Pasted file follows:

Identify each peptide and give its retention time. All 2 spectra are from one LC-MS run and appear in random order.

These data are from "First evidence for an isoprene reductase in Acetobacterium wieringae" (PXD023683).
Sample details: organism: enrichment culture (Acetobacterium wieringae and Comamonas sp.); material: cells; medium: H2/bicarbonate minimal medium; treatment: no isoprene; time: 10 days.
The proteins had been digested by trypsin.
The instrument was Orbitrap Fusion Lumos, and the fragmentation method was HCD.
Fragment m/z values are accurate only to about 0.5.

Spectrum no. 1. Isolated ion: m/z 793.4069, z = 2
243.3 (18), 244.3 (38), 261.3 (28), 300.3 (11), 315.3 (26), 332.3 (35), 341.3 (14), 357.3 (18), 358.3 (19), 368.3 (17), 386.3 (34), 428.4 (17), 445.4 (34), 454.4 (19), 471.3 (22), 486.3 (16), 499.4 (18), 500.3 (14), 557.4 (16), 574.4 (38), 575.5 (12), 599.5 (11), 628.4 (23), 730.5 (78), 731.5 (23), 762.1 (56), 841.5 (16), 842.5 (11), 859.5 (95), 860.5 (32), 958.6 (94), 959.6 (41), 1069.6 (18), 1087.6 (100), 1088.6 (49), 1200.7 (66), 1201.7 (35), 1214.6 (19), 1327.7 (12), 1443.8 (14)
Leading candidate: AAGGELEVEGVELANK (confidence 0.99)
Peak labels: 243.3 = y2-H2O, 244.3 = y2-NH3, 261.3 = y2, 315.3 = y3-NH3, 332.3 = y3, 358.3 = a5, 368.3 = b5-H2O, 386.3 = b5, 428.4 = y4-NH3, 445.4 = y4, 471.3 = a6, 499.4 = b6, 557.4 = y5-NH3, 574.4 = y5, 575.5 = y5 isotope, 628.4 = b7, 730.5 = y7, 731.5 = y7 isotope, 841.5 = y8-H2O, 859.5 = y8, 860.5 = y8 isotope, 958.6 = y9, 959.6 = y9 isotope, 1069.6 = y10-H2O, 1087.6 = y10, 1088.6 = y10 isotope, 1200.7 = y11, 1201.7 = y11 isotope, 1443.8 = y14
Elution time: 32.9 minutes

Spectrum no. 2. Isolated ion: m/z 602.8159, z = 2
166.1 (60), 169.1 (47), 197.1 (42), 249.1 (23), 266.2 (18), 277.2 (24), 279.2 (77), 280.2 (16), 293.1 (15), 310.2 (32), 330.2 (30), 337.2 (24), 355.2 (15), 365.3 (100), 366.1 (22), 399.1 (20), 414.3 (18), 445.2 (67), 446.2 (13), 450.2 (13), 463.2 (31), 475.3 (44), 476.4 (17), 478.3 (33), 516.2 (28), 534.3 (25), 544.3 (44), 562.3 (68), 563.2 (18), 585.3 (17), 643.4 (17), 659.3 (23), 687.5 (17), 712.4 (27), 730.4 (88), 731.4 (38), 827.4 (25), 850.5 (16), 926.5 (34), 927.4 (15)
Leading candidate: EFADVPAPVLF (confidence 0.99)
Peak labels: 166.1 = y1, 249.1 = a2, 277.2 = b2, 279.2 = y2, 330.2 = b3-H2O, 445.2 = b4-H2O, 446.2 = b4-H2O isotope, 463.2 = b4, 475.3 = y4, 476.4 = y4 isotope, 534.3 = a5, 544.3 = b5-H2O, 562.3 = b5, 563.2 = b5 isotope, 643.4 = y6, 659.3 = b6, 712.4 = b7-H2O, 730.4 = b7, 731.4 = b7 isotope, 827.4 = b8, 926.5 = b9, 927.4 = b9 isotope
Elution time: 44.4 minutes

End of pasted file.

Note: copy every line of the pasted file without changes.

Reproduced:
Identify each peptide and give its retention time. All 2 spectra are from one LC-MS run and appear in random order.

These data are from "First evidence for an isoprene reductase in Acetobacterium wieringae" (PXD023683).
Sample details: organism: enrichment culture (Acetobacterium wieringae and Comamonas sp.); material: cells; medium: H2/bicarbonate minimal medium; treatment: no isoprene; time: 10 days.
The proteins had been digested by trypsin.
The instrument was Orbitrap Fusion Lumos, and the fragmentation method was HCD.
Fragment m/z values are accurate only to about 0.5.

Spectrum no. 1. Isolated ion: m/z 793.4069, z = 2
243.3 (18), 244.3 (38), 261.3 (28), 300.3 (11), 315.3 (26), 332.3 (35), 341.3 (14), 357.3 (18), 358.3 (19), 368.3 (17), 386.3 (34), 428.4 (17), 445.4 (34), 454.4 (19), 471.3 (22), 486.3 (16), 499.4 (18), 500.3 (14), 557.4 (16), 574.4 (38), 575.5 (12), 599.5 (11), 628.4 (23), 730.5 (78), 731.5 (23), 762.1 (56), 841.5 (16), 842.5 (11), 859.5 (95), 860.5 (32), 958.6 (94), 959.6 (41), 1069.6 (18), 1087.6 (100), 1088.6 (49), 1200.7 (66), 1201.7 (35), 1214.6 (19), 1327.7 (12), 1443.8 (14)
Leading candidate: AAGGELEVEGVELANK (confidence 0.99)
Peak labels: 243.3 = y2-H2O, 244.3 = y2-NH3, 261.3 = y2, 315.3 = y3-NH3, 332.3 = y3, 358.3 = a5, 368.3 = b5-H2O, 386.3 = b5, 428.4 = y4-NH3, 445.4 = y4, 471.3 = a6, 499.4 = b6, 557.4 = y5-NH3, 574.4 = y5, 575.5 = y5 isotope, 628.4 = b7, 730.5 = y7, 731.5 = y7 isotope, 841.5 = y8-H2O, 859.5 = y8, 860.5 = y8 isotope, 958.6 = y9, 959.6 = y9 isotope, 1069.6 = y10-H2O, 1087.6 = y10, 1088.6 = y10 isotope, 1200.7 = y11, 1201.7 = y11 isotope, 1443.8 = y14
Elution time: 32.9 minutes

Spectrum no. 2. Isolated ion: m/z 602.8159, z = 2
166.1 (60), 169.1 (47), 197.1 (42), 249.1 (23), 266.2 (18), 277.2 (24), 279.2 (77), 280.2 (16), 293.1 (15), 310.2 (32), 330.2 (30), 337.2 (24), 355.2 (15), 365.3 (100), 366.1 (22), 399.1 (20), 414.3 (18), 445.2 (67), 446.2 (13), 450.2 (13), 463.2 (31), 475.3 (44), 476.4 (17), 478.3 (33), 516.2 (28), 534.3 (25), 544.3 (44), 562.3 (68), 563.2 (18), 585.3 (17), 643.4 (17), 659.3 (23), 687.5 (17), 712.4 (27), 730.4 (88), 731.4 (38), 827.4 (25), 850.5 (16), 926.5 (34), 927.4 (15)
Leading candidate: EFADVPAPVLF (confidence 0.99)
Peak labels: 166.1 = y1, 249.1 = a2, 277.2 = b2, 279.2 = y2, 330.2 = b3-H2O, 445.2 = b4-H2O, 446.2 = b4-H2O isotope, 463.2 = b4, 475.3 = y4, 476.4 = y4 isotope, 534.3 = a5, 544.3 = b5-H2O, 562.3 = b5, 563.2 = b5 isotope, 643.4 = y6, 659.3 = b6, 712.4 = b7-H2O, 730.4 = b7, 731.4 = b7 isotope, 827.4 = b8, 926.5 = b9, 927.4 = b9 isotope
Elution time: 44.4 minutes